Find the right doctor

Physician Selection

Find The Right Pain Doctor For You.

One of the most important and personal decisions you make is choosing a doctor, but if you are hurting, choosing a pain specialist can be even more difficult. Many different types of pain doctors exist, but not all are the same. Some can even be unsafe.

One type of pain doctor is known as a “block jock.” These doctors often do injections as their only mode of treatment. At the other end of the spectrum are “pill mills.” They often only prescribe narcotic pain medications as their only mode of treatment without investigating the possible causes. It is important to find a doctor who explores a variety of treatment options. The provider should first try to make an accurate diagnosis by talking with and listening to you, performing a physical exam and ordering labs, X-rays and MRIs.

For example, Barbara, a 45-year-old woman with chronic neck and shoulder pain is seen in a pain clinic, she should get a thorough physical exam. It is crucial to document and diagnose the location of the problem. X-rays and/or MRIs can help hone in on the cause of the pain. An EMG or nerve conduction study can determine if some of the pain is caused by the nerves. These tests can also help determine if the problem is old, new or healing.

Once this data is collected, the doctor may choose a diagnostic or therapeutic injection. This type of diagnostic procedure is important to pinpoint the problem and to develop a long-term treatment plan. Following a solid diagnosis, a multi-modal treatment plan is the patient’s best chance at a long term solution.

Chad Austin, MDDr. Austin's ultimate goal is to improve function and quality of life while reducing pain.


Katie Guess, CRNPKatie Guess is a CRNP who works with Patients and Doctors to help ensure the patient is cared for.

After going through the diagnostic process, Barbara was found to have a common form of arthritis in her neck that caused her pain. X-rays showed degeneration in the discs with resulting facet arthritis. The EMG and nerve conduction study were normal, meaning that the nerves in her neck were probably not contributing to her shoulder pain. The doctor prescribed pain medication and a diagnostic nerve block. This procedure resulted in 100% relief from her pain for eight hours. Another block was performed to confirm the results of the first and yielded the same result. For longer lasting results, a radio-frequency ablation was performed and physical therapy was ordered.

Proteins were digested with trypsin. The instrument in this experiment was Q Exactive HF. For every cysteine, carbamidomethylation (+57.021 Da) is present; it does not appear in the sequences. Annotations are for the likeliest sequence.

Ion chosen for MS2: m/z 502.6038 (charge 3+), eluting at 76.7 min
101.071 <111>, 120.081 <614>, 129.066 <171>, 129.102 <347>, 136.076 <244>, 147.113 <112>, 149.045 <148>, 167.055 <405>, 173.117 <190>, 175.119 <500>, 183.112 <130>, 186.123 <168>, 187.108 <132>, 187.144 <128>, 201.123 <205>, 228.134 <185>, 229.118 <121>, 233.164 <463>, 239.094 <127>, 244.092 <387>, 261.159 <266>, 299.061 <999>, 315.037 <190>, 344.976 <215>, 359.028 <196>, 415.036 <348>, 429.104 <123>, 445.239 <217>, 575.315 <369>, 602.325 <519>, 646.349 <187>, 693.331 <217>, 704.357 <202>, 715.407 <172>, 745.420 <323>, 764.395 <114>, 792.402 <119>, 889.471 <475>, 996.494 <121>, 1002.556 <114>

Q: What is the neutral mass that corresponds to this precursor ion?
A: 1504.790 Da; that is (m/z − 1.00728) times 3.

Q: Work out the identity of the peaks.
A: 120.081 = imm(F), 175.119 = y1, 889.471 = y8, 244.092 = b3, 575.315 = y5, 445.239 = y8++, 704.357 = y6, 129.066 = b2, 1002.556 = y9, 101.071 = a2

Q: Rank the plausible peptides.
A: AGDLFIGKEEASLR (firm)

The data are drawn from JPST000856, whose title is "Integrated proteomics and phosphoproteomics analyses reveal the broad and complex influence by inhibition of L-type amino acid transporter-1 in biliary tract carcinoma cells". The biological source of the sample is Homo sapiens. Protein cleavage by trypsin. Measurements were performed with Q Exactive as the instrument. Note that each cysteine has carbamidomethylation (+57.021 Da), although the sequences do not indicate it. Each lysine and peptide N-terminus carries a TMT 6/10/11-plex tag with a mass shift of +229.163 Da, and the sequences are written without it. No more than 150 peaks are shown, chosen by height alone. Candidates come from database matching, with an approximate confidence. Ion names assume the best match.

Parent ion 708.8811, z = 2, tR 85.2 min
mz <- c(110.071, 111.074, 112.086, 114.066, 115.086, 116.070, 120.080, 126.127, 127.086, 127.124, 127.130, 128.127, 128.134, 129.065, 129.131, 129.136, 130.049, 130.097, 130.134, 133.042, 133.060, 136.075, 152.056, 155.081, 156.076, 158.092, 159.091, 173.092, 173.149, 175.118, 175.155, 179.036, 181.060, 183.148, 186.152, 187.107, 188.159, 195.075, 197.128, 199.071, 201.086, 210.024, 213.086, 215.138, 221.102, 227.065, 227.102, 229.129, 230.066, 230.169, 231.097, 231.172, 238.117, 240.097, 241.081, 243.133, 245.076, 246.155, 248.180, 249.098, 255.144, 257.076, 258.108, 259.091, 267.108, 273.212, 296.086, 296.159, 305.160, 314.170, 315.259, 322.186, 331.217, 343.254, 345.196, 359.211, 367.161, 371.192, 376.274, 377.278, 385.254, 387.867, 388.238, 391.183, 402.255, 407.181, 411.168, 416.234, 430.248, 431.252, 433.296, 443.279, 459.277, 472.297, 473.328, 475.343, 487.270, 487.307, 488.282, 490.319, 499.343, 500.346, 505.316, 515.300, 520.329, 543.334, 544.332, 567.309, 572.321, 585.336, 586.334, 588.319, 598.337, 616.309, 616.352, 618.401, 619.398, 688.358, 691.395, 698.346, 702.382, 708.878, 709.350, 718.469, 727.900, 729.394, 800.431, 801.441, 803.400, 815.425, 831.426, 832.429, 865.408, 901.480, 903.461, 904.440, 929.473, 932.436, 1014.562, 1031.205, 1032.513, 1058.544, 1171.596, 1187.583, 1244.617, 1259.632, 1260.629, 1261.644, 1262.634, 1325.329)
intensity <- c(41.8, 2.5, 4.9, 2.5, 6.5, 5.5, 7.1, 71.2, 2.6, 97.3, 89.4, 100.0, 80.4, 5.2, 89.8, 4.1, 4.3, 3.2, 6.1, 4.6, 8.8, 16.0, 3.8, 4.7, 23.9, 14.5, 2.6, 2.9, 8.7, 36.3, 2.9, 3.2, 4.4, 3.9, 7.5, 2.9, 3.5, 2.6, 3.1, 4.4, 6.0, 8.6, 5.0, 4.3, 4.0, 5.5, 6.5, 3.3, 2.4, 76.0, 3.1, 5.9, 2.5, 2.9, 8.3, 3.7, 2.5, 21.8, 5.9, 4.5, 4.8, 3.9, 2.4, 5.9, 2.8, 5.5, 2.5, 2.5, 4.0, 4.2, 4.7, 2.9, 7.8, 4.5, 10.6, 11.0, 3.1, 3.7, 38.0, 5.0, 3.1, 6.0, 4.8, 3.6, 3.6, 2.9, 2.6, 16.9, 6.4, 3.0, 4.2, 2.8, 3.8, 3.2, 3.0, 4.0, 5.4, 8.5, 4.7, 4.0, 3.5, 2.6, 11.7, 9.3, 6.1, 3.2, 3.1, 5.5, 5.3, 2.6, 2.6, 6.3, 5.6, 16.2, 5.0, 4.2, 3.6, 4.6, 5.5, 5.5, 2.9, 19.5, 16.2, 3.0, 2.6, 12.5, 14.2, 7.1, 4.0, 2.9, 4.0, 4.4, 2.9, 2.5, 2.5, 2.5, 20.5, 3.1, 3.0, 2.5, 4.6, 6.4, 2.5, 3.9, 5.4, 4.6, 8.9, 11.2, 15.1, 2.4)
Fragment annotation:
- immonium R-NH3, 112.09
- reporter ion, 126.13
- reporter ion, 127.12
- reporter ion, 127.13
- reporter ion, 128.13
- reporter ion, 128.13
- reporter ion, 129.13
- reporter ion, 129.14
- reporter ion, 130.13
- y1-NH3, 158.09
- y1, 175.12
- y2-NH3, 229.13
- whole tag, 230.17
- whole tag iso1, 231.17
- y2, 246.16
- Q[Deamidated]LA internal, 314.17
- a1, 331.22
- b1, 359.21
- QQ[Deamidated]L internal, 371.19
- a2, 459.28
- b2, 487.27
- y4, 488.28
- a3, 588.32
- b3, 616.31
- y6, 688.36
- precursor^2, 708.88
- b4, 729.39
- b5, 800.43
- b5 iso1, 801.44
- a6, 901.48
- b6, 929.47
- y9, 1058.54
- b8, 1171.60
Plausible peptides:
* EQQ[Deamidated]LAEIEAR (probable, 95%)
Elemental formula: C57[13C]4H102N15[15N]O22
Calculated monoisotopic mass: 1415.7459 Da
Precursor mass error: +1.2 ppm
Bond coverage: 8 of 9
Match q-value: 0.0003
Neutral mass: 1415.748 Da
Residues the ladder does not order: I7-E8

Treatment plans range from simple to complex depending on the problem. It is important to use as many approaches to treat your pain in order to achieve the best possible outcome. For example, oral pain medication may give 20-30% relief, topical pain medication may give another 20-30% and physical therapy may help 20-30%. The relief adds up making a big difference in your pain level and daily function.

Many doctors order a set of three epidurals with little regard for their exact location. If this treatment plan does not work, some doctors would consider your treatment a failure. As well, insurance may not pay for any additional epidurals beyond this point because the first three were not beneficial. A pain specialist will be able to find the location of the pain to achieve a better result.

Consider The Following When Choosing A Doctor:


Board certification is one of the most important factors to consider. This designation tells you that the doctor has the training, skills and experience in their specific field. Pain specialists who are board certified in physical medicine and rehabilitation (PMR) or anesthesiology are usually the best. PMR doctors are trained longer in diagnosing, while anesthesiologists have more training with procedures. Neurologists and psychiatrists sometimes specialize in pain management.

Fellowship training is another important consideration. This additional training may be specifically in pain management or interventional spinal procedures.

You should also confirm that the doctor has no history of malpractice claims or disciplinary actions.

The higher the level of a doctor’s experience with a condition or procedure, the better your results are likely to be. Age does not equal experience, as many young doctors may have gained more experience in their training.

Your insurance coverage is a practical matter. To receive the most benefits for the least expense, you may need to choose a doctor who participates in your plan.

Bottom line: Not all pain doctors are the same. Choose one who is board certified, takes a comprehensive approach and spends time trying to make a diagnosis. Choose one who wants to develop a multi-modal treatment plan to reduce your pain and improve your function.

It is important for you to feel comfortable with your doctor’s gender because you will need to openly discuss personal information. Since good pain doctors are hard to find, other considerations may take priority over this one.
Choose a doctor whose communication style makes you feel comfortable.

Chad Austin, MDDr Austin's training and experience are key things that allow him to safely perform pain relieving procedures on patients.